The only time I met Nicolas Sarkozy was at a press conference after a French-British summit meeting. The man who might well be the next president of France was not the center of attention that day. He was a spectator, like me: not a role that he likes very much.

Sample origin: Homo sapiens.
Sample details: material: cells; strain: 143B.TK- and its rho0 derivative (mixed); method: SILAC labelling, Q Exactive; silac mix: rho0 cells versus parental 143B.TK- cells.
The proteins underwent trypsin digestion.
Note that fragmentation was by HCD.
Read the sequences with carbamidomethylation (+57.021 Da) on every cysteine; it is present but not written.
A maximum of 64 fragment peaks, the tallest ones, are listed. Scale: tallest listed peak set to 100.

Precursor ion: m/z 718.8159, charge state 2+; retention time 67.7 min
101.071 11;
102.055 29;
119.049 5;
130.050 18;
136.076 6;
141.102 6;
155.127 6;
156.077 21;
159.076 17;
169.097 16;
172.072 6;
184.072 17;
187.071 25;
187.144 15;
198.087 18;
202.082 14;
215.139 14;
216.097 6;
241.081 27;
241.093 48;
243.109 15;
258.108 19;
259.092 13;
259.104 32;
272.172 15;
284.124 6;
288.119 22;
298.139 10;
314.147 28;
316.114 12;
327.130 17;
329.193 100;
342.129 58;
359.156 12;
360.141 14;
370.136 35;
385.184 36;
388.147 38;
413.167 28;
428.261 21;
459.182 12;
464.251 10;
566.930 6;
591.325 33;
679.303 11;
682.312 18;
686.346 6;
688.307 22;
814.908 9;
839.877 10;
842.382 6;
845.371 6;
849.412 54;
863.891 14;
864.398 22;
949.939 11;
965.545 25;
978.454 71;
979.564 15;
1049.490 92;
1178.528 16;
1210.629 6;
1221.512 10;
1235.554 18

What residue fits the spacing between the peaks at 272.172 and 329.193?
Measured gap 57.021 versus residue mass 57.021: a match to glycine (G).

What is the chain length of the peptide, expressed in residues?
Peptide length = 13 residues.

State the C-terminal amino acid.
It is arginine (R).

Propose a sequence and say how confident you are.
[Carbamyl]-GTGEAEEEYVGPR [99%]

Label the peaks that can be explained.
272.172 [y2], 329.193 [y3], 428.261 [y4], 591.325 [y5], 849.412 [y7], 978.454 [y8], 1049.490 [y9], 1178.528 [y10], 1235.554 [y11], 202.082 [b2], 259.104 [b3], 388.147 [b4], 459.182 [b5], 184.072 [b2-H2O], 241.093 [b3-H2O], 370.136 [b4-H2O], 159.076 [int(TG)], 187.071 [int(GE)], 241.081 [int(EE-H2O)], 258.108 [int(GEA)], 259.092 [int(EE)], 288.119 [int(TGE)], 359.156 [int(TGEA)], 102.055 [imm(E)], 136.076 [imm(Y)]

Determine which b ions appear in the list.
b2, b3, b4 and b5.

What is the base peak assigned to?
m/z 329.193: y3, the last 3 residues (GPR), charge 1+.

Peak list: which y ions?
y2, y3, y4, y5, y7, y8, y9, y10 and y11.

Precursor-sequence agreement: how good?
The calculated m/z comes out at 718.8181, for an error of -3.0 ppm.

We were introduced by a junior French politician. Sarkozy shook hands. He shifted from foot to foot. He said little. He moved constantly. When the press conference began, he twisted in his seat as if he had a plane to catch or an awkward body part to scratch. He chatted with other French ministers on either side. He paid no heed to the two principal speakers, President Jacques Chirac, his onetime mentor, and the British prime minister, Tony Blair, someone whom he claims to admire deeply. A rival politician once described Sarkozy as a “real shark. . . . He has to keep moving all the time or he’ll die.” My impression was a little kinder. Meeting Sarkozy is like meeting an overactive nine-year-old or, rather, a typical nine-year-old: someone who finds it physically irksome to stay still.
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